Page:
It’s every high-school kid’s dream to be the quarterback of their school’s football team, and to get the friends and popularity that the position entails. But a new study proves that those popular kids actually do have way more friends. With the rise of bullies and child labor, popularity has become a glaring topic that has shined a light into the struggles of the modern day human. Friends can determine where you work, how well you’re paid, and even whether or not you can find a comfortable seat on the bus. A lot of people are regretting decisions made in their childhood to focus more on what they enjoyed doing rather than making lifelong friends. Parents are struggling with helping their children make friendships that will help determine their standing in society later in life. Luckily for parents, new research is being done to help determine the best methods for forming friendships during childhood, and sometimes into adulthood. One such way that has been identified is sports.
We reached out to a local football coach for the Centennial JimJams* to see whether he agreed that sports can form lifelong friendships. “Friendships? Of course we form friendships. It’s hard not to when you need people to play on your team to keep them from taking away your funding. I personally encourage the kids to talk to each other on and off the field.”
Coaches aren’t the only ones who value friendships in sports, hockey moms are also looking for closer ties for their children. Carolyn Saunders* is a local hockey mom who was willing to give us some insight into why hockey moms are so desperate for friendships. “It’s mostly the stuff — all that stuff we have to carry around for them when they go to games or practice. ‘Many hands makes light work’ was something that my mother, and now I, live by. Also, if your son has a really good friend on the team, sometimes that friend’s mom will offer to drive them to practice, so you don’t have to. That’s the dream anyways. Don’t even get me started on having multiple boys in hockey at the same time. We’re considering upgrading our SUV to a 15-passenger van, just to hold all the equipment! And with gas prices going up, we almost have to consider child labor at this point. We’ve heard there’s some promising legislation taking place in Vermont.”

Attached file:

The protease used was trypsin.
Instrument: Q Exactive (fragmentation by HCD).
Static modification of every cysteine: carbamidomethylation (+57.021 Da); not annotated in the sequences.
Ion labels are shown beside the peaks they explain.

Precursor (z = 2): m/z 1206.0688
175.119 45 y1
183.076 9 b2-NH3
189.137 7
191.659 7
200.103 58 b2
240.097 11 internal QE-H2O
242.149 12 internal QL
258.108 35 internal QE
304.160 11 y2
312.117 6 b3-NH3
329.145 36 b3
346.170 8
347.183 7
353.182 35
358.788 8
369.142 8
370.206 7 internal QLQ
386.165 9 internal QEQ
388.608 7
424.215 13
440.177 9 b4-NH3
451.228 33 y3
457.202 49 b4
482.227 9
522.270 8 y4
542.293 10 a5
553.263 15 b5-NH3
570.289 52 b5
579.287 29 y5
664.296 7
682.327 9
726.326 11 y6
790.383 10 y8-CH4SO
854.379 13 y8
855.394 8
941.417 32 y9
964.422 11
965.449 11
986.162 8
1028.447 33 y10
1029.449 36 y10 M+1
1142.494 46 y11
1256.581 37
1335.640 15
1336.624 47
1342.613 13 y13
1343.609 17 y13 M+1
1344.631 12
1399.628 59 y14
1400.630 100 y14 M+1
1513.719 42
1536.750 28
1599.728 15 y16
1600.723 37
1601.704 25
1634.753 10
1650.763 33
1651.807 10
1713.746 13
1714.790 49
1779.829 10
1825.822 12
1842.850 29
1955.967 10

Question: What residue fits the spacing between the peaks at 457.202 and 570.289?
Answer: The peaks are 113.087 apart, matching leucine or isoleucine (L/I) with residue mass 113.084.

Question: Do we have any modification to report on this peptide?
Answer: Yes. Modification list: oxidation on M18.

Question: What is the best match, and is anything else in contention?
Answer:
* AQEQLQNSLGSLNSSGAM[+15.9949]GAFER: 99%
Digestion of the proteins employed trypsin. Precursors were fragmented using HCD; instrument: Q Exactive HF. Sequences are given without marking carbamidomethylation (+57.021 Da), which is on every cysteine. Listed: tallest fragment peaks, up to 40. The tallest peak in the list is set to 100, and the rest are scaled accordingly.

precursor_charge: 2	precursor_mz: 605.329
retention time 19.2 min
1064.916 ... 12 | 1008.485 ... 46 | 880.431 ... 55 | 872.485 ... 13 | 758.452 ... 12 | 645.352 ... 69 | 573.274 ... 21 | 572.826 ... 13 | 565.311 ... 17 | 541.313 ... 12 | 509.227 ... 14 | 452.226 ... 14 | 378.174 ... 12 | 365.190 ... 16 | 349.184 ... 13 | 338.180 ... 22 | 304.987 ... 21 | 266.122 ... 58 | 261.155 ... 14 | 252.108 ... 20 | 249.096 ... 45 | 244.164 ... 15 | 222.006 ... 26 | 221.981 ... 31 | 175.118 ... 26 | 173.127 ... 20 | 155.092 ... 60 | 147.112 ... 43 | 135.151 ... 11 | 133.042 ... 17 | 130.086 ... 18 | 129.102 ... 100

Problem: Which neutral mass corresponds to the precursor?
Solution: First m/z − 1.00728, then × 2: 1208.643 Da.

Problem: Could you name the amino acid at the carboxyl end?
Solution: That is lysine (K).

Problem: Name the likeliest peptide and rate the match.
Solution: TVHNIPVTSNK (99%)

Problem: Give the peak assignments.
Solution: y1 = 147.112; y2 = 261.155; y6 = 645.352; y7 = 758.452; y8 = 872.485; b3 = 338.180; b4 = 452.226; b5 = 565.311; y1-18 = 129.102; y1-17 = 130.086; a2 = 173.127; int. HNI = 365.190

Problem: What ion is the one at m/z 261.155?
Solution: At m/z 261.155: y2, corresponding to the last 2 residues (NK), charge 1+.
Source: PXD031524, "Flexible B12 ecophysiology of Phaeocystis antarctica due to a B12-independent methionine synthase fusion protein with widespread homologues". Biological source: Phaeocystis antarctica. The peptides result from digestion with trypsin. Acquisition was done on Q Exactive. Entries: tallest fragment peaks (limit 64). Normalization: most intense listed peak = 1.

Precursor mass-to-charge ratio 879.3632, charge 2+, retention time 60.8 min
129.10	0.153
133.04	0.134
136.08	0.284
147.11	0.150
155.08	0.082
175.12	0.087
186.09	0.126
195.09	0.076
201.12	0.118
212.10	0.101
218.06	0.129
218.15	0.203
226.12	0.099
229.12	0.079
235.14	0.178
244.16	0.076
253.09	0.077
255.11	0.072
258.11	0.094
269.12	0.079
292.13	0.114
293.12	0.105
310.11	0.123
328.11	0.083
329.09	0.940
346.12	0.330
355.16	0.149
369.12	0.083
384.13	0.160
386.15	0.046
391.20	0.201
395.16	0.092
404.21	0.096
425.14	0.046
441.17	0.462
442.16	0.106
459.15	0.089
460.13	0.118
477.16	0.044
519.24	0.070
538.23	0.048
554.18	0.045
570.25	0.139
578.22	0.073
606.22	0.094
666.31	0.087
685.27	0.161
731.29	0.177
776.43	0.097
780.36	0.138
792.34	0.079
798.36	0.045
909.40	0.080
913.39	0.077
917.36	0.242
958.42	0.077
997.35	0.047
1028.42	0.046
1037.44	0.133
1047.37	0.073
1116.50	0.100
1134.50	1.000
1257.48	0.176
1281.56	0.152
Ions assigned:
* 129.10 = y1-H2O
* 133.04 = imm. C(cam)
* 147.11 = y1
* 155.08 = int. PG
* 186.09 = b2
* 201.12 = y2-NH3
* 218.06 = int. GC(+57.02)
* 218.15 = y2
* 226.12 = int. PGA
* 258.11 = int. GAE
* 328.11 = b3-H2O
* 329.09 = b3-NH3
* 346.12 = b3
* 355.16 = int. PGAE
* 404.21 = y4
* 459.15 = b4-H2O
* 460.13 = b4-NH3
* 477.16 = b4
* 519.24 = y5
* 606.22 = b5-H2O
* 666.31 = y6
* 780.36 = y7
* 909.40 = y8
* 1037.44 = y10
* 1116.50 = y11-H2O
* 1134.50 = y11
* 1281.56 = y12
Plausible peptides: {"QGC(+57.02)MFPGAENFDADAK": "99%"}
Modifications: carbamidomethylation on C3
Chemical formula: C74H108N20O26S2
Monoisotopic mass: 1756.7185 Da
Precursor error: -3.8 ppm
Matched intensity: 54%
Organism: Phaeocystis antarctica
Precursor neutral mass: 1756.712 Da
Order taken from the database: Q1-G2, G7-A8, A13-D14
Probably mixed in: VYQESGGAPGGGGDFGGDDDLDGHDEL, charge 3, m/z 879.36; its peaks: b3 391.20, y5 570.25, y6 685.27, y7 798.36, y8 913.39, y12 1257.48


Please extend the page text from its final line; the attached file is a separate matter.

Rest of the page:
It’s not just children that benefit from athleticism though, many adults also reap the benefits of sports-power. We managed to get an interview with quarterback Peyton Rodgers*, one of the most acclaimed quarterbacks right now, to see how his life is impacted by playing sports.
“I love sports, sometimes that’s all I think about, other times that’s all I can think about. The money is good, but the friendships are really the best. A close friend coming to your games and eating your food in your private box while you crush the competition is priceless. True, during the losing streaks, or times you can’t afford as much free food because of the fines for wearing a tu-tu while you play, people don’t want to come to your games. Sometimes I worry they only care about the money… But I try not to think like that too much.”
It’s obvious that sports are here to stay, so we might as well get our kids in there while we can. We don’t want them to grow up as nerds or stingy business-people.
* Name changed for anonymity